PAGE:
JONES: Yeah. Well, I think it's unfortunate. It seems like a big dummy spit in some respects. We think the law was improved. We think the protections were improved.
GILBERT: The Government says it's created unintended consequences. Its legal advice suggests trans kids can be more susceptible to discrimination, according to its legal advice.
JONES: Don't, don't. If that's true. You know, in my portfolio, I deal with one third of the legislation that comes through the parliament in any week and in every bill that comes through my portfolio, we deal with fix-ups. An unintended consequence here, a loophole there, a grammatical error here, and we deal with them as a matter of course. And if there really is a problem, we can fix it in the Senate. Tell us how we fix it in the Senate. I actually don't think there is one, by the way, but if there is, we can fix it in the Senate, we can do it tonight. We can have it back in the House on Monday morning, and this will be the law of the land by Tuesday. If that really is the objection, it's easily dealt with. You know, I just don't think it is.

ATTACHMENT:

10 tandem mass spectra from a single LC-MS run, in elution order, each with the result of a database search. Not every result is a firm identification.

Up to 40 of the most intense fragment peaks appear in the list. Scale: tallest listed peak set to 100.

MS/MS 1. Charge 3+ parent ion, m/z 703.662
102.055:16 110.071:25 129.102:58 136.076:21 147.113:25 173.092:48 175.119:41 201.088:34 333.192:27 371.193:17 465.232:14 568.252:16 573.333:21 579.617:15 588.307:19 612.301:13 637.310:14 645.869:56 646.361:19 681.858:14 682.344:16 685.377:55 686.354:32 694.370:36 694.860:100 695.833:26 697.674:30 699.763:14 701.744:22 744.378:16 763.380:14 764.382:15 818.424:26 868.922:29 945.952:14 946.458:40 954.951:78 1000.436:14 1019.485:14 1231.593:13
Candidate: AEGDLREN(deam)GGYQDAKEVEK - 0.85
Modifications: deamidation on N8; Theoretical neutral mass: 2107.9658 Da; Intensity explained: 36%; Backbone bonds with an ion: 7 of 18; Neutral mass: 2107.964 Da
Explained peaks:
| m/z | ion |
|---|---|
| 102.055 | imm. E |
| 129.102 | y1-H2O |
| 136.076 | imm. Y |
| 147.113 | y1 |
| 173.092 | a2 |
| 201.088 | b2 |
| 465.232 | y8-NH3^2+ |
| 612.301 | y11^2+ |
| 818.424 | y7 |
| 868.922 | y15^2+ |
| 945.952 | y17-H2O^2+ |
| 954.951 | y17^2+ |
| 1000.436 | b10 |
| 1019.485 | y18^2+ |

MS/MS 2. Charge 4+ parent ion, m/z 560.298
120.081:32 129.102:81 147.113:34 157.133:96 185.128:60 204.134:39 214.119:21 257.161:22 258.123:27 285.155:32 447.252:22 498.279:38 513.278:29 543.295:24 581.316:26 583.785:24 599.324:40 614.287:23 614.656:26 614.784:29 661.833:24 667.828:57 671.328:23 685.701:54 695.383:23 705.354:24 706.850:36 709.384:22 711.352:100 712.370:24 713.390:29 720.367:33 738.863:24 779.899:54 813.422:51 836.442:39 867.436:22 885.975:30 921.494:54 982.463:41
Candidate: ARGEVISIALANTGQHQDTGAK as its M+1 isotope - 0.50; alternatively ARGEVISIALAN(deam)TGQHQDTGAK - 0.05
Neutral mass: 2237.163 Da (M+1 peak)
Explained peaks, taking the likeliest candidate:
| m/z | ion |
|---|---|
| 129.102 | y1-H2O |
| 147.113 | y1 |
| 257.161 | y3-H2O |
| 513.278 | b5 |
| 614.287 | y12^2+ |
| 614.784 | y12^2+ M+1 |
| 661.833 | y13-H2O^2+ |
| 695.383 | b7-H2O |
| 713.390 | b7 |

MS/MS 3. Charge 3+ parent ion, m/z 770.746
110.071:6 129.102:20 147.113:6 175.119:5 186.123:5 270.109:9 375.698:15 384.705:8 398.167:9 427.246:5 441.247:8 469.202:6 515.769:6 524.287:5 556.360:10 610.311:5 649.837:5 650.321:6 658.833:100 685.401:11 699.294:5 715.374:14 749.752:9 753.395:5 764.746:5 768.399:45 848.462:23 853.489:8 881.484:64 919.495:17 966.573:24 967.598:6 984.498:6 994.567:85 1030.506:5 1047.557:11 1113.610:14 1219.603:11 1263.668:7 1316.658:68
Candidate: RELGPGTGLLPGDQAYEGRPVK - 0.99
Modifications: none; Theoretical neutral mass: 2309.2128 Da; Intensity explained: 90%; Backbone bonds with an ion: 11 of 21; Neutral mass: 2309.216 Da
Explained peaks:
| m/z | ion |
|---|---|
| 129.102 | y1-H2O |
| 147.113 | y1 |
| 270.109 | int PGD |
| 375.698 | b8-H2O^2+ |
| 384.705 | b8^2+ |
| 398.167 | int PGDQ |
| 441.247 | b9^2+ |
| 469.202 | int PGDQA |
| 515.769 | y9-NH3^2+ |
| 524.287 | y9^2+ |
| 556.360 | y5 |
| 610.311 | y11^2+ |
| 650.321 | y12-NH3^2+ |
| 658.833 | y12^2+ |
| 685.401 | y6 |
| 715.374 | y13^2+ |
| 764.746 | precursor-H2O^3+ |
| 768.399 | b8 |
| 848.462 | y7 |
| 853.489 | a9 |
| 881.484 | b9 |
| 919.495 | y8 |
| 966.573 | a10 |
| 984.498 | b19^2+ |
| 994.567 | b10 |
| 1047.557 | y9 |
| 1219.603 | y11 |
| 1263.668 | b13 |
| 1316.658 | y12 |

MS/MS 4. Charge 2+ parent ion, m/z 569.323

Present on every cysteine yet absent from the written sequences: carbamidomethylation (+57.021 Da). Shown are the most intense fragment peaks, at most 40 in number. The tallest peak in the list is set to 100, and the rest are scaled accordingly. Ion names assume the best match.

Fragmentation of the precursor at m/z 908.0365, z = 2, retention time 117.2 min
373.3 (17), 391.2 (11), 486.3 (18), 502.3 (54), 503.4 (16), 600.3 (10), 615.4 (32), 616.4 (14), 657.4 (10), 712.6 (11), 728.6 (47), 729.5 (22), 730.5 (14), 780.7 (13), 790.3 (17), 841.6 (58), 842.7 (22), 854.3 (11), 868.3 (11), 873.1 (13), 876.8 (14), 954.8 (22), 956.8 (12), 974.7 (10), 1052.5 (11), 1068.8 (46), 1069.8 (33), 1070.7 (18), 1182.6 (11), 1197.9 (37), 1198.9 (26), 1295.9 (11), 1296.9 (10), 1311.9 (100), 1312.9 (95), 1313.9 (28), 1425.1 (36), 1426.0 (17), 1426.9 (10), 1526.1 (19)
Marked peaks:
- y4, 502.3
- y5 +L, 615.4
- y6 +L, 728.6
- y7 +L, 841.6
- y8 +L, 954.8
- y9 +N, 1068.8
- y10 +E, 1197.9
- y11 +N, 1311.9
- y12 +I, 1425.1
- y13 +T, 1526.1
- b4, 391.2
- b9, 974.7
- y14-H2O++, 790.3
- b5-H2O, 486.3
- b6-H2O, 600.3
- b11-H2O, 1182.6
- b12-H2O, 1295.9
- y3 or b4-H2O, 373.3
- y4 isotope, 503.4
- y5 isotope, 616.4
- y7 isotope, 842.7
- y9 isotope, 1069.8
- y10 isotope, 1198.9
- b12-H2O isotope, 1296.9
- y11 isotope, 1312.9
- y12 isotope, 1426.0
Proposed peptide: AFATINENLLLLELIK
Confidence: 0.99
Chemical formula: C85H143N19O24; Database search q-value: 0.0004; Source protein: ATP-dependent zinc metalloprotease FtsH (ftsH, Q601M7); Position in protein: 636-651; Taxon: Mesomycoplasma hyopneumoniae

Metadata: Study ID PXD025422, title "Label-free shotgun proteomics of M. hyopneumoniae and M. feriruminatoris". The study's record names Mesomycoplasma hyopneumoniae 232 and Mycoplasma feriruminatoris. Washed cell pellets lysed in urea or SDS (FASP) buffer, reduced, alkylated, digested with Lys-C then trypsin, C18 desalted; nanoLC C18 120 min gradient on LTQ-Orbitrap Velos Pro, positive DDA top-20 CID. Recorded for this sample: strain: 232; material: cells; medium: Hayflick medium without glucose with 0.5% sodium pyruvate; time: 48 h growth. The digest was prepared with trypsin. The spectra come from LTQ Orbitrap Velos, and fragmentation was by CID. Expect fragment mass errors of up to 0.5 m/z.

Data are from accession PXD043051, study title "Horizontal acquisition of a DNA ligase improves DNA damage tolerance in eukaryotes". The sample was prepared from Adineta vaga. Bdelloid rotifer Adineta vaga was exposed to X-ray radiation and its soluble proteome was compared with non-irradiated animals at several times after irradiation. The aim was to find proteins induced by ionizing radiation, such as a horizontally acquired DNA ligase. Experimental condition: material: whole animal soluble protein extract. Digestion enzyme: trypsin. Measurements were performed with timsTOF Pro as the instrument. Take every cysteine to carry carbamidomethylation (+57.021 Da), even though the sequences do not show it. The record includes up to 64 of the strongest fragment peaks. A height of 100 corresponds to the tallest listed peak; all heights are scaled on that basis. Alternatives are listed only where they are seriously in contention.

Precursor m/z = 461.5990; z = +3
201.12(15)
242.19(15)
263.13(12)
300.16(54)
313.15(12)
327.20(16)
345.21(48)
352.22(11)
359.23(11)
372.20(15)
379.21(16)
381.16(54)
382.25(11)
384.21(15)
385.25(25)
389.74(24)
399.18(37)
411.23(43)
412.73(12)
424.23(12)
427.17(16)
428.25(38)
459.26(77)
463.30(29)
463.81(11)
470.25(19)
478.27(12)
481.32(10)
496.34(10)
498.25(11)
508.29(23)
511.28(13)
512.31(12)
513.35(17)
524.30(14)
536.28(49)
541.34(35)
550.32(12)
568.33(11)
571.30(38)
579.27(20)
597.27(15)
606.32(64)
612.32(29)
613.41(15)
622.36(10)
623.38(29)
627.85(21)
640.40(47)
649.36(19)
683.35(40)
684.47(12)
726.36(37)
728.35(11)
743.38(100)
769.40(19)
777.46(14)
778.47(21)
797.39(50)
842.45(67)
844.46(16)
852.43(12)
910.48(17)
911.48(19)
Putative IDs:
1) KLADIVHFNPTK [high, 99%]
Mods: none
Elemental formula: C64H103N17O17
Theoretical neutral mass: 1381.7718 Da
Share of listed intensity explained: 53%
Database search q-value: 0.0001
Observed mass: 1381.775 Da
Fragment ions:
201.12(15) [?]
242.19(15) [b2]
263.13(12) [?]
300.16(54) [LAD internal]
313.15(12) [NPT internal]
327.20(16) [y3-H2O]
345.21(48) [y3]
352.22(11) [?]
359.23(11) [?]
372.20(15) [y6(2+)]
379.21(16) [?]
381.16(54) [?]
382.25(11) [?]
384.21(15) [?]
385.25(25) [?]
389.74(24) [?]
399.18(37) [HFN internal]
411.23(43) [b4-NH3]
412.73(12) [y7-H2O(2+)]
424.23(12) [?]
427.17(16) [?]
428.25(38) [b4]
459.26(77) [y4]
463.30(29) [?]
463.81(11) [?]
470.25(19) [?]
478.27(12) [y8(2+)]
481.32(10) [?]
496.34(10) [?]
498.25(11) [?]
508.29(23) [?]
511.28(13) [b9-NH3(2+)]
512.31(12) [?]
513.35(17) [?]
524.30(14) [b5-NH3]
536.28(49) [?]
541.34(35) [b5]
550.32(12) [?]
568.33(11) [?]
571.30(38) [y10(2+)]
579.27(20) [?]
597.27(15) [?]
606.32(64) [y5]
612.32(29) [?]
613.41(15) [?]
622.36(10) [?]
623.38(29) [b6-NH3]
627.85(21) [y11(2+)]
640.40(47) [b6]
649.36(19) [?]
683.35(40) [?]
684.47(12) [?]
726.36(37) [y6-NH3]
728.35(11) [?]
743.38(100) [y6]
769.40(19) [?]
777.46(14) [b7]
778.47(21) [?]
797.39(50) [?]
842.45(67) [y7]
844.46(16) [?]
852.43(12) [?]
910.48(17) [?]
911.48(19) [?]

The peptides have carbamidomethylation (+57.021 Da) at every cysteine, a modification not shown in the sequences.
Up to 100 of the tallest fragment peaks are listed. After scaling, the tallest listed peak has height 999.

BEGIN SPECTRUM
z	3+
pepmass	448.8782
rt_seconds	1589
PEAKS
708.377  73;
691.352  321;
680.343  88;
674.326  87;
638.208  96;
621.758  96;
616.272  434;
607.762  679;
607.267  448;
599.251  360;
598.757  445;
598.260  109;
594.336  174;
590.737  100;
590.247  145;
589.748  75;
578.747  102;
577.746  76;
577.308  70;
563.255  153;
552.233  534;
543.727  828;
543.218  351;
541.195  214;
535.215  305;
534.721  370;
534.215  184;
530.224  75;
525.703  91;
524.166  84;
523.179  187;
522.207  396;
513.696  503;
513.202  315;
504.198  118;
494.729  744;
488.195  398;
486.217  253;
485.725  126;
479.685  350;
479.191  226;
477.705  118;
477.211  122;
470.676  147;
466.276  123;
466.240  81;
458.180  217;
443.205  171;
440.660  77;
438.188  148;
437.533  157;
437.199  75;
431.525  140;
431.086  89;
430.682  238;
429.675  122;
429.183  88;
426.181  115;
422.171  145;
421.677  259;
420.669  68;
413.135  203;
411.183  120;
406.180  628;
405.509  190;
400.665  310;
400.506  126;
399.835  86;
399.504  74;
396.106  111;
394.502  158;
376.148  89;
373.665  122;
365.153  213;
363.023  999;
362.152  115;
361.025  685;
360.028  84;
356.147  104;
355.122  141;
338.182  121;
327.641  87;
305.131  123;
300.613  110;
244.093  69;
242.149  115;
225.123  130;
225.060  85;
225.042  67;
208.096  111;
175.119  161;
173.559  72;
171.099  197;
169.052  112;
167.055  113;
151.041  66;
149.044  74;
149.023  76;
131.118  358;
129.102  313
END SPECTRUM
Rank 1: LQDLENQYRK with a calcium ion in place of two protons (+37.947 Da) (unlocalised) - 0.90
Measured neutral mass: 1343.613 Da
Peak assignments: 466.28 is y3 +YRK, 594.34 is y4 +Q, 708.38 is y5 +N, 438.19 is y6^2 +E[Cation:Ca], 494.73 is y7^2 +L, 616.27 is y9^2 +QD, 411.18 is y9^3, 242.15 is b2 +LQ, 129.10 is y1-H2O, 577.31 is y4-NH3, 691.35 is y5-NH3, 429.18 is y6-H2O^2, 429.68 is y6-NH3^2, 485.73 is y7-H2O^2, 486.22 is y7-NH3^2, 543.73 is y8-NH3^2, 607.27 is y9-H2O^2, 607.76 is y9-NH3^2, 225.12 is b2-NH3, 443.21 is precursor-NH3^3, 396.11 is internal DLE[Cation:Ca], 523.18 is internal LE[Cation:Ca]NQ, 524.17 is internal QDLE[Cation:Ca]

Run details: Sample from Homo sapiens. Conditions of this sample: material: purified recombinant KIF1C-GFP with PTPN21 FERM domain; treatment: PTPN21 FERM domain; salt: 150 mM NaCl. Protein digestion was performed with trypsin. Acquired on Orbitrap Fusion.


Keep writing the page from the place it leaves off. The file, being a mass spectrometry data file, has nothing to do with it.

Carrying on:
GILBERT: On the proxy adviser regulations the Treasurer put in place just before Christmas. They've been revoked now by the Senate. It's a very sort of complex area of advice for institutional investors done by these proxy advisers. But it was seen as an attempt or a move that would reduce activism in the corporate space. Do you welcome this?
JONES: Whatever the motivation, the effect of the law was to remove transparency and accountability in boardrooms and in annual general meetings in Australian companies. It was anti-shareholder and it was anti-transparency. It was a solution in search of a problem.
We think there should be advisory firms advising the big institutional investors about everything from corporate, social governance and environmental responsibility, but also whether the remuneration requests that the directors put to the AGM are warranted on the performance of the board over the last twelve months. I think all of those questions are worthy of scrutiny. The institutional investors, we're not talking about mum and dad investors. These are some of, we're talking about $100 billion entities here. They accept the advice of these proxy advisers, probably 50 percent of the time. There was no problem. This was a deal cooked up by Josh Frydenberg and a couple of his mates. It was unnecessary. It would cause damage. We've got some real problems.
GILBERT: Now it's gone.
JONES: And it's gone, and that's a good thing. I call on the Treasurer to focus on the real economic challenges that we've got in this country, and that's not one of them.
GILBERT: Stephen Jones big week as I said at the start, thanks.
JONES: Good to be with you.